Burning City

I was at Corflu on Sunday morning when a TV newscast flashed the headline “Southern California Fires.” I was shocked to learn the fire was in the hills above Sierra Madre, a few miles from my home. It hasn’t impacted my family yet, as we live in an adjacent town, several miles from the evacuation zone.

I don’t expect we will be threatened, though it is an ominous sight. When I got my 6-year-old, Sierra Grace, up for school this morning she told me she was worried yesterday when she was able to see the red glow from the flames on the other side of the hills while standing in our front yard.

Ten years ago Diana and I did live in Sierra Madre, near downtown, a location used in the original Invasion of the Body Snatchers (scroll to the bottom of linked page.)

The part of Sierra Madre most vulnerable to fires is Sierra Madre Canyon, which extends into the hills. There are many homes perched beside the arroyo. Marty Cantor once lived there.

Sierra Madre is a gateway community to the Angeles National Forest: a great deal of city and county firefighting equipment is stationed in town, and there is a Forest Service camp at the bottom of the hill by the I-210. They roll it all during the Fourth of July parade.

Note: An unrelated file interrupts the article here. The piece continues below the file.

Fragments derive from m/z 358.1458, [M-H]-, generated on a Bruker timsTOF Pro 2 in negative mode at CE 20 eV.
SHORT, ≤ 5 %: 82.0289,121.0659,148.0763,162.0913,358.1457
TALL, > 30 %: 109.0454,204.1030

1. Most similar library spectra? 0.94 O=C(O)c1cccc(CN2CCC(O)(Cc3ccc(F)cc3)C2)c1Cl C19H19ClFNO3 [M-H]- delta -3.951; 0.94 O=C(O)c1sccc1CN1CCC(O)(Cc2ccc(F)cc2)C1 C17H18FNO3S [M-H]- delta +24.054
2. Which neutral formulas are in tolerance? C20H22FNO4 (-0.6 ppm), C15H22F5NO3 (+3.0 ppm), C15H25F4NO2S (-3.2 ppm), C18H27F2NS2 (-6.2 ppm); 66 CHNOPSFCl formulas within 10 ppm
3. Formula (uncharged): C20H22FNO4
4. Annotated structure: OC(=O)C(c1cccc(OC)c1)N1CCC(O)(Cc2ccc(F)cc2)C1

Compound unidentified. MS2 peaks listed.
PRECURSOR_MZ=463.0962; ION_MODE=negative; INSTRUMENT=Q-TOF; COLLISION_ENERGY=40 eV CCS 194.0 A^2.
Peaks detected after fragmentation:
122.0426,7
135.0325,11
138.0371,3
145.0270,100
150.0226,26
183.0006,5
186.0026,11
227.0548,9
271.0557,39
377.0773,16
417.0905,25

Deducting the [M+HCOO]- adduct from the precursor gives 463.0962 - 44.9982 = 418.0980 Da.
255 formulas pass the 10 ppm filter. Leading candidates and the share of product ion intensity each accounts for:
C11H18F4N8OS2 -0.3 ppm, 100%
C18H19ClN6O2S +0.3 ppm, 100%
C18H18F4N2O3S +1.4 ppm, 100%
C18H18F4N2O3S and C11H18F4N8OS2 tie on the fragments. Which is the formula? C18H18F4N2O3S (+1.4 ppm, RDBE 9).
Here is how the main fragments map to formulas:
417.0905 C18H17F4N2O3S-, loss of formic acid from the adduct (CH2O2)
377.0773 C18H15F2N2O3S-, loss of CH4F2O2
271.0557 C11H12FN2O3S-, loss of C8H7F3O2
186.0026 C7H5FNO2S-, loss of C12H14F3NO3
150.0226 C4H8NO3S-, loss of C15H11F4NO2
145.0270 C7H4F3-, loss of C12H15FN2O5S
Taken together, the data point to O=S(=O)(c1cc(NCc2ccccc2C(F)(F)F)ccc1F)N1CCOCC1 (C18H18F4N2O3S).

Almost 600 firefighters from across the state have joined in fighting this fire, which is suspected to be the work of an arsonist.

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5 thoughts on “Burning City

  1. I actually thought of all of you when I saw the location and had to remind myself that you weren’t in Sierra Madre any more! Hope you’re right that it doesn’t make it down to you.

  2. I wanted to point out an egregious typo in your Burning City article. You said Sierra Grace is 6-years-old. Remembering her as an infant, I know she can’t possibly be more than 2.

  3. You are absolutely right, Craig. Sierra is not only the smartest kid in her kindergarten class, she is BY FAR the youngest.

  4. The first thing I did on seeing a headline about the fire was to check the LATimes website to find out _exactly_ where it was. Forest and scrubland fires can be large enough, and move fast enough, that this was definitely too close for comfort.

    I’m guessing it’s under control, at least, by now, as I can’t find any recent news.

  5. As you guessed, the LA Times reports it’s now under control — though it seems that’s a recent development. It’s a little strange that a fire worth national headlines can stop being news without actually being controlled, much less extinguished.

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